Parents with obese children may not be able to recognise that their child is overweight unless they are at very extreme levels of obesity, research has found.
The study found that parents were more likely to underestimate their child's weight if they were black or south Asian, from more deprived backgrounds or if the child was male.
The research, which is published in the British Journal of General Practice, discovered that just under a third (31pc) of the parents that took part in the study underestimated where their child's body mass index (BMI) was on obesity scales.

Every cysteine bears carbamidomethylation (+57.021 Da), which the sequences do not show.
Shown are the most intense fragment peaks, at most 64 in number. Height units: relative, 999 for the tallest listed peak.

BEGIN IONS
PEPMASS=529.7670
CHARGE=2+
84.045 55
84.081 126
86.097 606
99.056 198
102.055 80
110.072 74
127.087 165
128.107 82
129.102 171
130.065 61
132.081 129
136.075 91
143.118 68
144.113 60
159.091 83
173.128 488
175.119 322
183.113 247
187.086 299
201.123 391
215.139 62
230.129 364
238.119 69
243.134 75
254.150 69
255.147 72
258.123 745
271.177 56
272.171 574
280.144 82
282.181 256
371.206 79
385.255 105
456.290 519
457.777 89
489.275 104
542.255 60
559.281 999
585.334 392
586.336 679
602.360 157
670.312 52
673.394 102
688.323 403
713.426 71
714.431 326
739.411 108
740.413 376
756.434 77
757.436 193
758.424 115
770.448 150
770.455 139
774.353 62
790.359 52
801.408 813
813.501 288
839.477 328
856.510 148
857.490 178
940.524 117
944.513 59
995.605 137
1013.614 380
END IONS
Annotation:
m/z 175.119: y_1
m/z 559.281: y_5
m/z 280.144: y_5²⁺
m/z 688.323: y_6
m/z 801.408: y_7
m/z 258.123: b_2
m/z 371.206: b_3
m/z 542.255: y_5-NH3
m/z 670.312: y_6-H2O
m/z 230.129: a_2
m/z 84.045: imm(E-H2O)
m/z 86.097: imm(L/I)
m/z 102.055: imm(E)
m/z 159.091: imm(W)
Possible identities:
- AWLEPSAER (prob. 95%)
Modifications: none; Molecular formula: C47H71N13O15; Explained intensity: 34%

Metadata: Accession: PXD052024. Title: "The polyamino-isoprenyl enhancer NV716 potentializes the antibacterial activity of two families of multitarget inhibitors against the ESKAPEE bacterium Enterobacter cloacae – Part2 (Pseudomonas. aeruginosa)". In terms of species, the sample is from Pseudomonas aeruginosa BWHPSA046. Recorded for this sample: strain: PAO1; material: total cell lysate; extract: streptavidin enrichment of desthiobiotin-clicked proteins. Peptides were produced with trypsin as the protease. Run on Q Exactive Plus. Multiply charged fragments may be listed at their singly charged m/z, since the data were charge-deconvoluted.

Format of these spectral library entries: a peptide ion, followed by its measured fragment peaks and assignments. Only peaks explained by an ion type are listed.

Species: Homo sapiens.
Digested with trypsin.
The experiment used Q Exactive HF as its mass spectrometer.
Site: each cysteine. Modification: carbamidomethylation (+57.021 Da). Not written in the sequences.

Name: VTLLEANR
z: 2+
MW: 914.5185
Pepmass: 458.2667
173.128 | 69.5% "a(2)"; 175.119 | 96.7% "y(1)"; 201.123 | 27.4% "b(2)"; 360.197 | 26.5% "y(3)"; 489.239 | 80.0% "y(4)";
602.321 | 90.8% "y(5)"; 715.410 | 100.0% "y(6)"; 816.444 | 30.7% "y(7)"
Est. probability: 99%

Just four parents described their child as being very overweight, despite 369 children being officially identified as such and fewer than 1pc overestimated their child's weight status.
According to official guidelines, children are classified as overweight at the 85th centile and very overweight (or obese) at the 95th centile.
Researchers suggested that if parents cannot identify when their child is overweight, it leads to questions about the effectiveness of current public health interventions which aim to address obesity in the home.
They said potential explanations for parents' underestimations may be fear of being judged, unwillingness to label a child as overweight, and shifting perceptions of normal weight because of increases in body weight at a societal level.